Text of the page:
To the Editor Ghostwriting is assumed to be widespread based on anecdotal reports, but the prevalence was 0.16% in a survey of 896 authors of articles published in 2008.1 We congratulate Bosch et al2 for studying this frequently misunderstood ethical issue, which suffers from a paucity of well- designed research. The aim of their survey was to assess the prevalence and content of ghostwriting policies in high-impact biomedical journals. We are concerned that their publication may further confuse this issue.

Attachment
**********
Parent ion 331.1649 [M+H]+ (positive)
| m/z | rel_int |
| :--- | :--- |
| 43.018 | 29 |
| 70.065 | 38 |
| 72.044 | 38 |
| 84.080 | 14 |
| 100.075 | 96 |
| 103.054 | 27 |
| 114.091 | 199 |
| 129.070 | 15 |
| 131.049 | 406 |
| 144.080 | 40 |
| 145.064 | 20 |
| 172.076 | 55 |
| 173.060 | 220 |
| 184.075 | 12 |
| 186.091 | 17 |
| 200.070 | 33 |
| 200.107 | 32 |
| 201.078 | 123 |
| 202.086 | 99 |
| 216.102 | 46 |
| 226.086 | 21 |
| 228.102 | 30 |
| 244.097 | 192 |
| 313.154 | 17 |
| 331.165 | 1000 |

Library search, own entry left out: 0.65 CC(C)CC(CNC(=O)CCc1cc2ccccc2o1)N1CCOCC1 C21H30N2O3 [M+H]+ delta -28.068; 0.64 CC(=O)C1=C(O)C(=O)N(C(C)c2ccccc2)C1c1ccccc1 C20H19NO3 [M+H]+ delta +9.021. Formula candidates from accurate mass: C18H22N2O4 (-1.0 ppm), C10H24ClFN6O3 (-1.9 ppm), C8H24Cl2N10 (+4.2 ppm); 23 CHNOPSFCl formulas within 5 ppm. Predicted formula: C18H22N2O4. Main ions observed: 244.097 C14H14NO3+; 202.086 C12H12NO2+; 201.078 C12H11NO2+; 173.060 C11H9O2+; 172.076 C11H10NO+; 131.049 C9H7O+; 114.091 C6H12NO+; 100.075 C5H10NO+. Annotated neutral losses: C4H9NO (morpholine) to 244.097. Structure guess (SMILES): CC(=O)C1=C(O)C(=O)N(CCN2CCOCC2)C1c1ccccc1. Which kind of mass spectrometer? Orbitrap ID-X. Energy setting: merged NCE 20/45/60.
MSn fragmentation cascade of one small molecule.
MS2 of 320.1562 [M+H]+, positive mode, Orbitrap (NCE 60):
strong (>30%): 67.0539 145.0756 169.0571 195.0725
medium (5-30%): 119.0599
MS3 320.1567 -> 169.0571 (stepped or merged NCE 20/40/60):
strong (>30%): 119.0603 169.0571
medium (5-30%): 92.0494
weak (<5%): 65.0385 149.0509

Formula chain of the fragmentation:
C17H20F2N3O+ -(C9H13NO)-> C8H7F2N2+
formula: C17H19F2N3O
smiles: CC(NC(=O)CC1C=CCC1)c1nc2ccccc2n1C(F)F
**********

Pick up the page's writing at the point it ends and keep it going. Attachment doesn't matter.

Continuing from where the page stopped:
Hamilton CW. Differential Diagnosis: Distinguishing Between Ghostwriting and Professional Medical Writing in Biomedical Journals. JAMA Intern Med. 2013;173(22):2091–2092. doi:10.1001/jamainternmed.2013.10420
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